Your Art Is Not For Everyone

Your Art Is Not For Everyone

with 11 Comments

Your art is not for everyone. And that’s ok.

Many times as I’m working in my studio / gallery, I leave the front door standing open to welcome visitors. People passing by don’t always know that I can hear them talking. Many don’t hesitate to voice their opinions about my artwork displayed in the front window.

Thankfully, the majority say encouraging things like, “These are beautiful paintings!” Or, “This artist is so good at capturing the light.” But I also hear comments that are….less encouraging.

One recent example. A passing lady stopped and pointed at one of my smaller paintings. She blurted out to her friends, “This drives me crazy! I could paint that in five minutes! I can’t believe he charges $500!”

I came very close to popping out the door and inviting her to my easel for 5 minutes.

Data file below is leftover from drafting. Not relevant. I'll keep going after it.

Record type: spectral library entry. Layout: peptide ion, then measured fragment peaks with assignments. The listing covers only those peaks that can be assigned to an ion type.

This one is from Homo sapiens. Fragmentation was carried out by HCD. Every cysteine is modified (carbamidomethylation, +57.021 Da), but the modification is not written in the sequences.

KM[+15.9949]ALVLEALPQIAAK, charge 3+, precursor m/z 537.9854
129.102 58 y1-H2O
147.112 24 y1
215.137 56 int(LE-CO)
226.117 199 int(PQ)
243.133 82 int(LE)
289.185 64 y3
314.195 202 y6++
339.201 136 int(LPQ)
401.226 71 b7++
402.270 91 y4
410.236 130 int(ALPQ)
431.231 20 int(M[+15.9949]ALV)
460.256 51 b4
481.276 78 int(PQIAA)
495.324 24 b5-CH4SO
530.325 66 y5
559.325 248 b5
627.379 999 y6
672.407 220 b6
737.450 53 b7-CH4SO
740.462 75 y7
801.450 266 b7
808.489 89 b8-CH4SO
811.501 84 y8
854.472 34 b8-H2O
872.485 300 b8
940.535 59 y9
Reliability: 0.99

When I posted the experience on Facebook, comments from artist friends came flooding in. It seemed to strike a nerve — many artists have had similar experiences as people viewed their work.

Why is this? Why doesn’t everyone like our art? If we keep working really hard can we get everyone to like what we do?

Art Gallery Wall

Let’s imagine that from my gallery walls I took down all of my own artwork and replaced it with original paintings by Rembrandt. Or Velazquez. Or Sargent. Or Picasso. Or _____ (insert your favorite artist’s name). So my gallery walls are now filled with that artist’s work. Perhaps this particular artist is/was the most technically skilled the world has ever seen. Would every visitor to the gallery like the work? Assuming the price was affordable, would everyone buy one? I think the answer to both of those questions is no.

You might be thinking that all of this is obvious. It’s common knowledge that art is subjective. But I think we can sometimes behave as if everyone should like our work. Many artists fail to realize the fact that no matter how good you are, your art is not for everyone. Not everyone is going to like it.